Beekeeping or Blogging

At TCI, we define retirement as achieving a degree of financial freedom that means you no longer have to work for money. You may choose to continue working if that is fulfilling whether that means you take up beekeeping and sell your honey at a farmer’s market, launch a new lifestyle blog for silver-haired vagabonds or start a nonprofit to save the sea turtles.

The bottom line: there is no playbook anymore for retirement. You’re going to have to write your own. Work? Play? Work and play? It’s your choice. Research consistently shows that the happiest retirees are those who remain engaged, to some degree, in their careers, their causes or their communities, and they continue to seek out challenges to learn and grow, whether they are paid or unpaid.

One of my clients, a 61-year-old businesswoman who plans to retire in 2021, is smartly thinking of retirement as a series of stages. She’s had a long and lucrative career in a fast-growing business, but her industry was abruptly upended by China in 2018. The next few years will be chaotic as her company pivots to a new strategy.

Her plan: three years of reveling in all the travel and leisure she’d scrimped on during the gold-rush years at work. Then, she plans to put her expertise to work again with a part-time consulting gig at her old company. If that doesn’t work out, she has strong connections within her industry. She’s confident she’ll find opportunities galore when she’s ready to work again.

Reframing the Question

Imagining an unstructured future can be too challenging for some, though. If that is the case for you, consider reframing the question. Forget the big picture and focus on the small stuff.

What exactly will you miss about your job? Is it the thrill of earning a big bonus? The satisfaction of meeting goals? The high-spirited energy of working with a team? Mentoring young professionals? Or the surge of electricity you get from making an impassioned presentation? Identify more precisely what it is you have treasured about your job. Then, try to structure some of those experiences into your new life outside the office.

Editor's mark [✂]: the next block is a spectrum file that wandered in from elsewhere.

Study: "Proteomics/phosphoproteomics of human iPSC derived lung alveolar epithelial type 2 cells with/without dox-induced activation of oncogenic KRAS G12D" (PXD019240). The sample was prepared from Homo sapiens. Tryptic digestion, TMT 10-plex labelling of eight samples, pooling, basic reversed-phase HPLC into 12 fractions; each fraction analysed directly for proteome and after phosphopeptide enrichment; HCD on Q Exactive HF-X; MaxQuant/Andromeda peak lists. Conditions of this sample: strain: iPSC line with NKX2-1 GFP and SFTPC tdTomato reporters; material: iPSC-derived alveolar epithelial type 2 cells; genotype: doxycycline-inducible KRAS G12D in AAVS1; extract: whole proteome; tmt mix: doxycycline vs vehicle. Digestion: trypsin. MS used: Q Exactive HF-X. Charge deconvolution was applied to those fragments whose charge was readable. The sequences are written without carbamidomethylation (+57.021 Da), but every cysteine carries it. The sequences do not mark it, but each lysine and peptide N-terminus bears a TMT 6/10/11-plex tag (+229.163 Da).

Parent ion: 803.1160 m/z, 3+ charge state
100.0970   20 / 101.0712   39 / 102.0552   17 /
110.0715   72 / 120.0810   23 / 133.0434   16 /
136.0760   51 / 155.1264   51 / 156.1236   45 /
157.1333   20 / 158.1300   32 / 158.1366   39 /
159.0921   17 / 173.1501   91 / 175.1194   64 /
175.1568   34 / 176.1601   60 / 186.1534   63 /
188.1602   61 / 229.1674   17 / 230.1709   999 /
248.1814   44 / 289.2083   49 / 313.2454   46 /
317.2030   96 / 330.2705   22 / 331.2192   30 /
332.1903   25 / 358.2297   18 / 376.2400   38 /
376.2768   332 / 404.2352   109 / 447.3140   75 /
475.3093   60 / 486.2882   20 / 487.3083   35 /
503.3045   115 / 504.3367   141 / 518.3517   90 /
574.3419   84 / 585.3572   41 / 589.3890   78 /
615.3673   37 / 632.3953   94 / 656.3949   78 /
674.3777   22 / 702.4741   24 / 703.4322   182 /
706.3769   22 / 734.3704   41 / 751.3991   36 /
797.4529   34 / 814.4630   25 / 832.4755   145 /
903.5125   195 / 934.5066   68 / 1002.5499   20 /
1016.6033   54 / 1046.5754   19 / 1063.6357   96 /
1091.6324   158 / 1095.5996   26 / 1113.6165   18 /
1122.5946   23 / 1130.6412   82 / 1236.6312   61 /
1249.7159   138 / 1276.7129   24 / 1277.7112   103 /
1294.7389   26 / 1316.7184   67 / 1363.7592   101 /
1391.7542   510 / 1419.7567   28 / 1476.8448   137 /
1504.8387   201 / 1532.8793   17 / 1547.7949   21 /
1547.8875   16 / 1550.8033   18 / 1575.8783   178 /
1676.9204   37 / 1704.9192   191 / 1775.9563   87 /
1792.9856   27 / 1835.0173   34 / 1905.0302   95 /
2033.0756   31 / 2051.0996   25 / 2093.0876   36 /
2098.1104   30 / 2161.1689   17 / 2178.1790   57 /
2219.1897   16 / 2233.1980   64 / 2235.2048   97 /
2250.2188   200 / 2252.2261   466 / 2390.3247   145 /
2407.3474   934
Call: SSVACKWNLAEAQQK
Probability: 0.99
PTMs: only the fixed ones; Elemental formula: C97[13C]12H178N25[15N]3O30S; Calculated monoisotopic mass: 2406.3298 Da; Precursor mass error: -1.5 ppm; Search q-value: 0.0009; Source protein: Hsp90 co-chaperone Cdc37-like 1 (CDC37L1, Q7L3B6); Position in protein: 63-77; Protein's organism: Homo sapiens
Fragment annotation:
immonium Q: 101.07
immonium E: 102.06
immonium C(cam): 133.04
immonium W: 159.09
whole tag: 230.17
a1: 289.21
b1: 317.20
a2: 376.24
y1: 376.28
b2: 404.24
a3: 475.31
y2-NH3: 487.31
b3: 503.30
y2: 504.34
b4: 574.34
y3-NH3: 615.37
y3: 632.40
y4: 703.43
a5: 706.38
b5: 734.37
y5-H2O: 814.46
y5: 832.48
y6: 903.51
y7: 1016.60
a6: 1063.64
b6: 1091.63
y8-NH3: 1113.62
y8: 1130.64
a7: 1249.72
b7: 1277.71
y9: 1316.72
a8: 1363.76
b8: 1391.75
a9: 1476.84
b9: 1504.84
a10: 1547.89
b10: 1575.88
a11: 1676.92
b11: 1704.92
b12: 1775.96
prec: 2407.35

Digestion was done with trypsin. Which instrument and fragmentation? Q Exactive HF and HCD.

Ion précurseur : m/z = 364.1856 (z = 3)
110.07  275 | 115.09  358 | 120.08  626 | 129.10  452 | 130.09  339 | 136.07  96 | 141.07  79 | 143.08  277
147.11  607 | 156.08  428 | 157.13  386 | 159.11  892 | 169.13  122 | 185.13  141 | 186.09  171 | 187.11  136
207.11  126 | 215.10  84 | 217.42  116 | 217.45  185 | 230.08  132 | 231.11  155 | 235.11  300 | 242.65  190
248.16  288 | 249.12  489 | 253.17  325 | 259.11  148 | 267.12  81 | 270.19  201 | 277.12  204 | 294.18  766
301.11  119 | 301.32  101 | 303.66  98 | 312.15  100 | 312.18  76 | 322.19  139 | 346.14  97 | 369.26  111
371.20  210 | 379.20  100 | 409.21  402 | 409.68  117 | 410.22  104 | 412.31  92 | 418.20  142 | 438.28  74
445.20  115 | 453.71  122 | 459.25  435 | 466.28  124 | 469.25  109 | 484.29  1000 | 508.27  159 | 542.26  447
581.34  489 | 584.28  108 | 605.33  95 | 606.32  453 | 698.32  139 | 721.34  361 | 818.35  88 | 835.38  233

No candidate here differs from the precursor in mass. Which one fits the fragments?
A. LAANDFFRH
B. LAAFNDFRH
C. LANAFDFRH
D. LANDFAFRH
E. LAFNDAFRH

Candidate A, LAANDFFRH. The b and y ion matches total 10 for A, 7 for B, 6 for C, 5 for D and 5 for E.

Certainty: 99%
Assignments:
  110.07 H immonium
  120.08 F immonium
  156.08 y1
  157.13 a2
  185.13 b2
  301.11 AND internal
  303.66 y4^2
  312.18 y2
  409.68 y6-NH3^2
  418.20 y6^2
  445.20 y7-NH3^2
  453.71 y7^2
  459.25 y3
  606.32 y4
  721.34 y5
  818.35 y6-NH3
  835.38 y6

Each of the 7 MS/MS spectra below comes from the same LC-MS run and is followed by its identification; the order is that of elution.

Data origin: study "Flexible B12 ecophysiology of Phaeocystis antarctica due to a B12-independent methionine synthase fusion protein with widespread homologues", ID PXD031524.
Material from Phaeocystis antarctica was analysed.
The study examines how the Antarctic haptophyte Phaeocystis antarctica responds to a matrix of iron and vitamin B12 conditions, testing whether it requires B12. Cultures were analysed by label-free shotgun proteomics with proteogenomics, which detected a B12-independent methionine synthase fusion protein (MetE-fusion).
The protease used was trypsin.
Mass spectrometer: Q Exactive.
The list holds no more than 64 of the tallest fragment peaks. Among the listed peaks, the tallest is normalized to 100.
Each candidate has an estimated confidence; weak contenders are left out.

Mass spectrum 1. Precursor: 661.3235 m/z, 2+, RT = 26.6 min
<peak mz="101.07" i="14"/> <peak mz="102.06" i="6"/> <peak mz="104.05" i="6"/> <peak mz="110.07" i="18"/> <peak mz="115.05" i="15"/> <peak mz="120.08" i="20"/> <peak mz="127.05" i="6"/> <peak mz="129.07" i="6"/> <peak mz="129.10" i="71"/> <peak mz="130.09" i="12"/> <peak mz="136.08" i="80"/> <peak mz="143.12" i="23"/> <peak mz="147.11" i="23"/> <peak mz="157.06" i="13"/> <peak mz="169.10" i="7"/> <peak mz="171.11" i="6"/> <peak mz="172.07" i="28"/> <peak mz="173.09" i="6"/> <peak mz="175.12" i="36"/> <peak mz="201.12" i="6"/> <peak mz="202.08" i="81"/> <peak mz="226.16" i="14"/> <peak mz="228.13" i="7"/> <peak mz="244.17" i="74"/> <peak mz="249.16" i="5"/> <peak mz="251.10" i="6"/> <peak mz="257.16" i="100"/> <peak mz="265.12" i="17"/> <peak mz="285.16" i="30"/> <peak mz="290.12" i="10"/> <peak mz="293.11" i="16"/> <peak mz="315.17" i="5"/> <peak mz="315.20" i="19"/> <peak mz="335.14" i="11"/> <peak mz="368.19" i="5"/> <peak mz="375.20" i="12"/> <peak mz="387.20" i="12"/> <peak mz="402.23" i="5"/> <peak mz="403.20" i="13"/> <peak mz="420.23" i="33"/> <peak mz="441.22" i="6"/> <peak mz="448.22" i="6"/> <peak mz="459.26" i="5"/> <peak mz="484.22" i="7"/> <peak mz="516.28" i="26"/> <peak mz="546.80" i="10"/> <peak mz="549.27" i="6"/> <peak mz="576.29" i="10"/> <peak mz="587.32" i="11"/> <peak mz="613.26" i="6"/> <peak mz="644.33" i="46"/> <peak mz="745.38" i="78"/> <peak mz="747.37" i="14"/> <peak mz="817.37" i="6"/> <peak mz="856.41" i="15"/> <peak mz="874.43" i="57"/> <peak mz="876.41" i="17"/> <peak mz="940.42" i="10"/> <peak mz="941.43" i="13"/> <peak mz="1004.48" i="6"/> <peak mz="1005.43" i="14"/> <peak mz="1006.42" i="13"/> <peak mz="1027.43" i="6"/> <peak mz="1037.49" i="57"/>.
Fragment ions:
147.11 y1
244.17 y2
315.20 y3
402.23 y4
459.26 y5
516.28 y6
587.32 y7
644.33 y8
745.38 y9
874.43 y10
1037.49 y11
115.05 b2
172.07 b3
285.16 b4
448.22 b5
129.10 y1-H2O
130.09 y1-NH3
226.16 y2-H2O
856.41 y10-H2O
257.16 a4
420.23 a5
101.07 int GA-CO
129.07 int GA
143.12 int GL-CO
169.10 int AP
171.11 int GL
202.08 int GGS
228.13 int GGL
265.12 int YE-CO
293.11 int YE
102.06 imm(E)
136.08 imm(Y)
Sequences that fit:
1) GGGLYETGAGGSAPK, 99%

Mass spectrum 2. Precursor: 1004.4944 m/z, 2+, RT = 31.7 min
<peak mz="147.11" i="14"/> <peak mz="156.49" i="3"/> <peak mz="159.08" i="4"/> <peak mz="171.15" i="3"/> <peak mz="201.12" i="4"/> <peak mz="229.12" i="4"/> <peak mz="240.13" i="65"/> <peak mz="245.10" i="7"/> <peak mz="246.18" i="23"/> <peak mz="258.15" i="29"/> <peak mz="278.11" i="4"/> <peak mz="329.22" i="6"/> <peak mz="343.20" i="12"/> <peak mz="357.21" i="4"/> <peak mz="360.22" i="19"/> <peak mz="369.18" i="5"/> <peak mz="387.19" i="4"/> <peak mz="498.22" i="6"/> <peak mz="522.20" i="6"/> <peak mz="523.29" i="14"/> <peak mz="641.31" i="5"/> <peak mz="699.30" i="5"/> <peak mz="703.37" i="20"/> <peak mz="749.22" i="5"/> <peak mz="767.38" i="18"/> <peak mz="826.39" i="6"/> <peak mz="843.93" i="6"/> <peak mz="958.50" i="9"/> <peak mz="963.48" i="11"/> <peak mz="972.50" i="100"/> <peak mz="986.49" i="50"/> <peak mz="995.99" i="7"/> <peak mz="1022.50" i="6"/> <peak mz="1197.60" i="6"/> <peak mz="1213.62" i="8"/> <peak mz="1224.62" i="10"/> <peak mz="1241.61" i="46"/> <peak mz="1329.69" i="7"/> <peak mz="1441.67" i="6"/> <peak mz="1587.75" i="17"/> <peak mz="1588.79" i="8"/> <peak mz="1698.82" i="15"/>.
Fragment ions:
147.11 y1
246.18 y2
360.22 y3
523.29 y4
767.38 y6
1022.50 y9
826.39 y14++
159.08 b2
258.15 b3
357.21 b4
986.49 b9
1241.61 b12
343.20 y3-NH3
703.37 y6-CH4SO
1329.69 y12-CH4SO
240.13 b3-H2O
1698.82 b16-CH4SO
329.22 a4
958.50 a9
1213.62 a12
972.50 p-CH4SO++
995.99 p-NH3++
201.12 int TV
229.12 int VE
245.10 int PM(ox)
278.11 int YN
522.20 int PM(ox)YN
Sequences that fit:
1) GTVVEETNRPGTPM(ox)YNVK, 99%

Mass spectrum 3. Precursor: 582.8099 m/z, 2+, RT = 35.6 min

Leaving the workplace means leaving a cast of characters with whom you’ve shared a common goal. Sure, some of them were cranks, busybodies, crackpots or clowns, but there were likely some warm friendships to be found there, too. One of your top priorities in retirement will be to grow a new network of friends. Yes, it may feel awkward, like finding the right table in the cafeteria on the first day of high school, but it is absolutely necessary.

Creating a rich social life gets harder after retirement. When you retire, you’ll lose about half your social network. These connections are essential to your wellbeing: friends provide support, strengthen your immune system and help lower your stress levels to name a few. Social isolation is dangerous; studies show that it ranks with obesity and smoking as a high-risk factor for poor health.

Making New Friends

How will you find and foster new friendships? The possibilities are myriad: volunteer at a nonprofit, get involved with a political campaign, join a club or a sports league or sign up for a class. You might even reach out to friends with whom you’ve lost touch. Class reunions often reignite long-lost friendships and romances.

As a retiree, one of your biggest challenges may be forging a new relationship with money. That may be difficult for those who have been so sharply focused on saving for retirement. Now, you must flip the switch from saving to spending – within the boundaries of your financial plan, of course.

Still, watching assets shrink over time may spark some anxiety, in part because it is a potent reminder that time is short. As a financial advisor, my job is to monitor your financial fitness and reassure you that you’re still securely on track. I’ll also remind you that the true measure of a successful retirement isn’t simply its length but its richness. Are you fully embracing the adventure of this phase of life?

For all my questions and your answers, though, retirement will still be uncharted territory, a voyage that only you and your partner will navigate together. We on the shore can help you map a course. We can help you load the necessary provisions. Although, we cannot hoist the anchor or set the sail for you. It’s your ship, captain.